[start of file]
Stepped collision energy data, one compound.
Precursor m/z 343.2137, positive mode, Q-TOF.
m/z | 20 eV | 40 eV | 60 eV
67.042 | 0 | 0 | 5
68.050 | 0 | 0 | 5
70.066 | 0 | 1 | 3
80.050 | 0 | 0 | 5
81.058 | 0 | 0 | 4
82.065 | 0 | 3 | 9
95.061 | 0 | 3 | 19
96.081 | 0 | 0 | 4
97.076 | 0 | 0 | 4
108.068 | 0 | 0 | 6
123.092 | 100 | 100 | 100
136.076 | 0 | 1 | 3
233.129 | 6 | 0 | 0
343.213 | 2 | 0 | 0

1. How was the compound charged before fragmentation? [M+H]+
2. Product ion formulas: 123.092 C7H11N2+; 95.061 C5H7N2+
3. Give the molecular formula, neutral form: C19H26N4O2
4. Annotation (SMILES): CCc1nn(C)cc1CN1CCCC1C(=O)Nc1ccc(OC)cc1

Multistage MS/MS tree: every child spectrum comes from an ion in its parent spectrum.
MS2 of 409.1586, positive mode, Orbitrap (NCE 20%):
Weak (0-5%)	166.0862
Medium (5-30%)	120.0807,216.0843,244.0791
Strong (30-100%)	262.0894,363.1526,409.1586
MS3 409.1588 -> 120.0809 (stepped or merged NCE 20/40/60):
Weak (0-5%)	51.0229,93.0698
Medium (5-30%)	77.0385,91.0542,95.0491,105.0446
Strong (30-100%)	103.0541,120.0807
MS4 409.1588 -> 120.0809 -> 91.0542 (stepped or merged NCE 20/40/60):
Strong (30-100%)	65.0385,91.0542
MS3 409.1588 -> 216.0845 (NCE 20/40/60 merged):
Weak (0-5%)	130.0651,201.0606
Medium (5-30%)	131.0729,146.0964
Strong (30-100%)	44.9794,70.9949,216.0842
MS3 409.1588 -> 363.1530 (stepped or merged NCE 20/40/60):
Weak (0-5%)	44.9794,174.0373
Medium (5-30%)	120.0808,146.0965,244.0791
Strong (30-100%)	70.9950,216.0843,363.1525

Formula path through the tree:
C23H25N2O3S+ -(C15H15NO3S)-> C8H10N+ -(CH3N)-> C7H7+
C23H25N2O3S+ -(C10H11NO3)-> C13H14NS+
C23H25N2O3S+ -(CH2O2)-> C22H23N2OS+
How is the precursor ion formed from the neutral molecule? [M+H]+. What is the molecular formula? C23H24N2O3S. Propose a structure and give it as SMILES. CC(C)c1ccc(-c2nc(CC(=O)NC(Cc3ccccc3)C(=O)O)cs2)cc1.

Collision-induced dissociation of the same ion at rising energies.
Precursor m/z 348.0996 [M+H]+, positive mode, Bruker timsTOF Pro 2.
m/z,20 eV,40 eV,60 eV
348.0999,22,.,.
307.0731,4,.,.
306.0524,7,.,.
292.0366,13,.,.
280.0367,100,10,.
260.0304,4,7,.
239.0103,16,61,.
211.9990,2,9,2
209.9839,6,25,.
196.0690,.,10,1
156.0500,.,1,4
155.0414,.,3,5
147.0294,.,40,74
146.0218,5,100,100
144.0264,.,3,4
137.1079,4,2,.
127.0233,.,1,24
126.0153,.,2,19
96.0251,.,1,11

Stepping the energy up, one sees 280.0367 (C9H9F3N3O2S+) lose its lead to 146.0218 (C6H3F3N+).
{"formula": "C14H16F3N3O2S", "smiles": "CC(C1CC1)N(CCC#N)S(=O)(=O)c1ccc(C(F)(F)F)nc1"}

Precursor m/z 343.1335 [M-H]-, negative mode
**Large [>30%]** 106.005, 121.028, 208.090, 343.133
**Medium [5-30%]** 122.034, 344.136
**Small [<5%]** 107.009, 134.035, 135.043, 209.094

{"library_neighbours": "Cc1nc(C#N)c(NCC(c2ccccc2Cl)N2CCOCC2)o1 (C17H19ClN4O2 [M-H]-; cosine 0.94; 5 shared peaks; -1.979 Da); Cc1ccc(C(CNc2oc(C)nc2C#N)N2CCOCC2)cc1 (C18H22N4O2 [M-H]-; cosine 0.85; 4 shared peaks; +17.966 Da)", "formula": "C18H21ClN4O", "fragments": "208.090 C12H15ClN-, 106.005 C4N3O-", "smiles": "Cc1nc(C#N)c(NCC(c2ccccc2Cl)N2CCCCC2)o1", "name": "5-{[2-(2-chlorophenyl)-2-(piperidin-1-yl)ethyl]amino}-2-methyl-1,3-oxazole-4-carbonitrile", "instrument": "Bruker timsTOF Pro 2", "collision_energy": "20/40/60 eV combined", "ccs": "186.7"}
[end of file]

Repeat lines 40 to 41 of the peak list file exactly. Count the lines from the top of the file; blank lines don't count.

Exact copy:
Strong (30-100%)	70.9950,216.0843,363.1525

Formula path through the tree: